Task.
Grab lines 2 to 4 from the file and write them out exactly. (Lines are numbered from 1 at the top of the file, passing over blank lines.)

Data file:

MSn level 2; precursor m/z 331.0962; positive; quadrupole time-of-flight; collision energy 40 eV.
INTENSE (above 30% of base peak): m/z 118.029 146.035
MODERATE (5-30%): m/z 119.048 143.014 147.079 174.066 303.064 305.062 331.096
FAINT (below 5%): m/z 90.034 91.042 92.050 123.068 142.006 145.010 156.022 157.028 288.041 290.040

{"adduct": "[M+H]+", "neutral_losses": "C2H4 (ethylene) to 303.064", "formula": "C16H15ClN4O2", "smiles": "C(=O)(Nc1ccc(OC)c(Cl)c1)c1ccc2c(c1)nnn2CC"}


INTENSE (above 30% of base peak): m/z 118.029 146.035
MODERATE (5-30%): m/z 119.048 143.014 147.079 174.066 303.064 305.062 331.096
FAINT (below 5%): m/z 90.034 91.042 92.050 123.068 142.006 145.010 156.022 157.028 288.041 290.040